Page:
I get my shots and with the light rapidly fading I speed down the road to the Gallowflats Mound. According to the Glasgow Network of Aligned Sites –
Where’s Pollok on this list? Crookston Castle isn’t in Crookston. Harry Bell states –
Really? A site in Drumchapel, Pollok’s northern cousin? Not according to the plot points I’m working to, but maybe I’m wrong. My pitch for this project was to discover the magic in ordinary places. They don’t come more ordinary than the unprepossessing housing scheme surrounding the Gallowflats Mound and the gapsite bordering it. The New Statistical Account of Scotland – By Society for the Benefit of the Sons and Daughters of the Clergy, published by W. Blackwood and Sons in 1845, describes how the mound was originally surrounded by a ditch and how in the mid 1770s, the owner, Mr Patrick Robertson created a fishpond in it. During the build, a six foot wide paved path was discovered leading to the top of the mound along with two brass or copper porringer shaped vessels with broad handles and the inscribed word – Congallus, Congallus being an ancient Scottish king (479 – 501).
Clambering up the concrete rubble of a gap site to get my shots, it’s hard to believe that this was once such a sacred place, probably predating Christianity. And that’s what makes it magic. For me, at any rate. If it wasn’t for my Quixotic task to follow in Harry Bell’s tracks I would probably have never seen this place, so I thank him for that much.
My next stop is Carmyle Fords. Or it would have been but for the impinging dark, the fabulously verdant riverbank and the Clyde, swollen-to-bursting with the summer’s queer rain. I find my way to the River Road on the north bank – less a road than a narrow track. No way will I get anything useful here tonight.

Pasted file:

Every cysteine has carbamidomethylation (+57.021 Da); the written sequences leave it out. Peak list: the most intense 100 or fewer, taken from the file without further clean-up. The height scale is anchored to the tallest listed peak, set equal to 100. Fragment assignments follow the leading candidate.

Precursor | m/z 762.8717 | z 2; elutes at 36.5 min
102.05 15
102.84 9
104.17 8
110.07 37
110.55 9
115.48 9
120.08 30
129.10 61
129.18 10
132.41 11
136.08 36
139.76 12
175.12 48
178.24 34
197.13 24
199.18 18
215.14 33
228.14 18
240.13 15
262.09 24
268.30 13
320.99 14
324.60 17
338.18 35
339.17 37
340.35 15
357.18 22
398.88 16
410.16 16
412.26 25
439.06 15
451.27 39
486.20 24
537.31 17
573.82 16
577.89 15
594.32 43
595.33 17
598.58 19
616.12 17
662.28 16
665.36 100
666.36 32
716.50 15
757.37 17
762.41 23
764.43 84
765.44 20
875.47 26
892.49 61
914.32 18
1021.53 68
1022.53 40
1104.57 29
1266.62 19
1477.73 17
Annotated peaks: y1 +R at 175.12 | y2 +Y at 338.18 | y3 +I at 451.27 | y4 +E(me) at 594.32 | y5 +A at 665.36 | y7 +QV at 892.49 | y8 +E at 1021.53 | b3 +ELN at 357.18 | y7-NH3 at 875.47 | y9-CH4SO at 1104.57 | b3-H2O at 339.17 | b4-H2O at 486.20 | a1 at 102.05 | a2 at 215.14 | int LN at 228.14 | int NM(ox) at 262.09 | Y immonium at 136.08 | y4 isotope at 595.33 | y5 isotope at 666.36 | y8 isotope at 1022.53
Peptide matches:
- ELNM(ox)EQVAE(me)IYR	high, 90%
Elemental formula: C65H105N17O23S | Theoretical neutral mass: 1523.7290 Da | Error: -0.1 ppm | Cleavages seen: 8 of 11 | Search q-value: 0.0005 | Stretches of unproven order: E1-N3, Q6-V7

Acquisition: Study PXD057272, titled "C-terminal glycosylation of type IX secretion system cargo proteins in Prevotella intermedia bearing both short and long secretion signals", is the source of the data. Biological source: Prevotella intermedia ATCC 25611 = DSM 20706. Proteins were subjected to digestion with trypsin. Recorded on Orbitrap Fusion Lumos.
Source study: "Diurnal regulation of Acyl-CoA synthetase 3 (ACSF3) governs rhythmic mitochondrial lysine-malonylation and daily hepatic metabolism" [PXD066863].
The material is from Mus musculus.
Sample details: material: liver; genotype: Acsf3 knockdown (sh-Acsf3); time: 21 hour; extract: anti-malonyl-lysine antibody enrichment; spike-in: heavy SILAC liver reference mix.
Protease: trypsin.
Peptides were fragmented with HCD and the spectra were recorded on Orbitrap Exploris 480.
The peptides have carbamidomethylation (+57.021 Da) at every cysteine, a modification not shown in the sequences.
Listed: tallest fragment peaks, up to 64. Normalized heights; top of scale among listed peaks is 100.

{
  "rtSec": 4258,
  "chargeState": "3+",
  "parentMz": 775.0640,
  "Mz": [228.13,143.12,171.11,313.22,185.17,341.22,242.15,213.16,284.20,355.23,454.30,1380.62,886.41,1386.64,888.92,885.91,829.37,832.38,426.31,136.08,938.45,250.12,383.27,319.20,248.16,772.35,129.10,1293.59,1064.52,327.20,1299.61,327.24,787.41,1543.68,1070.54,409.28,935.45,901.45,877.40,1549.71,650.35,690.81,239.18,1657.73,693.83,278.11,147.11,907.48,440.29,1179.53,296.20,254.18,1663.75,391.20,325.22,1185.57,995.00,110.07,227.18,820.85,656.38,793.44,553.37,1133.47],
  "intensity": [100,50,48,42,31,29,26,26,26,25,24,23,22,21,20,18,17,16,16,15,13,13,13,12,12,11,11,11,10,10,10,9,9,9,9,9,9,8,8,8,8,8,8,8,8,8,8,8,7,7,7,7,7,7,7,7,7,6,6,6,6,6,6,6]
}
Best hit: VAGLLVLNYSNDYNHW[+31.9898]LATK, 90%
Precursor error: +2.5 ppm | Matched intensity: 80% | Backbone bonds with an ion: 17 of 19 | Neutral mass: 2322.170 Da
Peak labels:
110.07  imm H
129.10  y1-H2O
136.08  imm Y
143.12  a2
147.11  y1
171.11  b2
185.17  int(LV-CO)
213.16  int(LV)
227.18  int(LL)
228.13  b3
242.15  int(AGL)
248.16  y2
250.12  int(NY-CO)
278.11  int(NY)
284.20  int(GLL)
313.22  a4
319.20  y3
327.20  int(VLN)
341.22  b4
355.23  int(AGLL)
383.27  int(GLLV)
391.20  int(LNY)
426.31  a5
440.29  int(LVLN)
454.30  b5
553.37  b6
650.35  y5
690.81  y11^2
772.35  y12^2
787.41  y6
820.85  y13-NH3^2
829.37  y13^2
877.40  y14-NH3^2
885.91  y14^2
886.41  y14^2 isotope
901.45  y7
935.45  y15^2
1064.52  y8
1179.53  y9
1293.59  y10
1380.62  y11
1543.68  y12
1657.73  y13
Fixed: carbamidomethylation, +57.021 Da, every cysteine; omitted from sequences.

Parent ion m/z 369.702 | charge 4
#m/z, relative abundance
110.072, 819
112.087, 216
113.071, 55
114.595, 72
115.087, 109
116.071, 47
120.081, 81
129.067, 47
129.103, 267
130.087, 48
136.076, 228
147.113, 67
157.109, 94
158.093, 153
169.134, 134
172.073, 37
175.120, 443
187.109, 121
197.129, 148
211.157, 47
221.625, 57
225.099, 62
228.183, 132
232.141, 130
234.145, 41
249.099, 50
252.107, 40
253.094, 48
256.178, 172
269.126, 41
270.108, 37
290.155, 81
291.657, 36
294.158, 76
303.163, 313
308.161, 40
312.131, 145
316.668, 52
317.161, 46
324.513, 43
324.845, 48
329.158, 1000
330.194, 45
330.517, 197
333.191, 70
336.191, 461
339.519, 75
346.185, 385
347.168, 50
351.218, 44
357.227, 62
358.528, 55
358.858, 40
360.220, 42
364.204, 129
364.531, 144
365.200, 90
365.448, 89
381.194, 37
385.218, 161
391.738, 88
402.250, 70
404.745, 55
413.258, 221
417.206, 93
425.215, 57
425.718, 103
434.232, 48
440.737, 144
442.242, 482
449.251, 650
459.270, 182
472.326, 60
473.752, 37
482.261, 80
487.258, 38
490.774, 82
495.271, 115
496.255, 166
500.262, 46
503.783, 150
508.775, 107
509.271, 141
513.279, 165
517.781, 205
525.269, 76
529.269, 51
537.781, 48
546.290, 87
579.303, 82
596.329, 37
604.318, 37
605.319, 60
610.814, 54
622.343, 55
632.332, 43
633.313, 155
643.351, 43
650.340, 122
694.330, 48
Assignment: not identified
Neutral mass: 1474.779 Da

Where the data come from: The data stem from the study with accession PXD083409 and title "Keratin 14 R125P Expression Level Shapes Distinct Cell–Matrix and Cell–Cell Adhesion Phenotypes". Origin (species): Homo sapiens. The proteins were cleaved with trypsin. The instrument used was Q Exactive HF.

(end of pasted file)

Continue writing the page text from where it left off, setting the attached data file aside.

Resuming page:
Walking along, I feel my Glaswegian hackles rise because it’s undoubtedly a mugger, rapist, murderer paradise. Indeed a murder took place in these parts only days ago, according to a report in the Rutherglen Reformer, when 32-year-old Charles Bowman was killed during a pitched battle between two blade-wielding gangs, one of the weapons said to be a samurai sword. There’s simply no way of rationalising the impulse to kill. It’s too complex to fathom, suffice to say the social and cultural climate we live in abets it. Simplistic I know, but when our governments wage wars, when otherwise principled politicians promote arms dealing to shore up UK PLC, it’s hypocrisy to cry foul when young dispossessed males take up arms.
Meanwhile, I suffer the curse of urban explorers everywhere – I need to pee, a need never alluded to by the likes of Iain Sinclair or the Situationists. Too middle class to admit it, I suppose. I’ve been out for hours and that flask of tea needs an urgent exit strategy. Squatting behind a bush I start when loud voices reverberate, too close for comfort but not near enough for me to stage a counter-attack. I press my panic button for a nanosecond before realising all I’m hearing is the sound of the old boys at the local Carmyle bowling club. It’s Friday night, after all. Some of us are enjoying ourselves, I’m relieved to say. In more ways than one…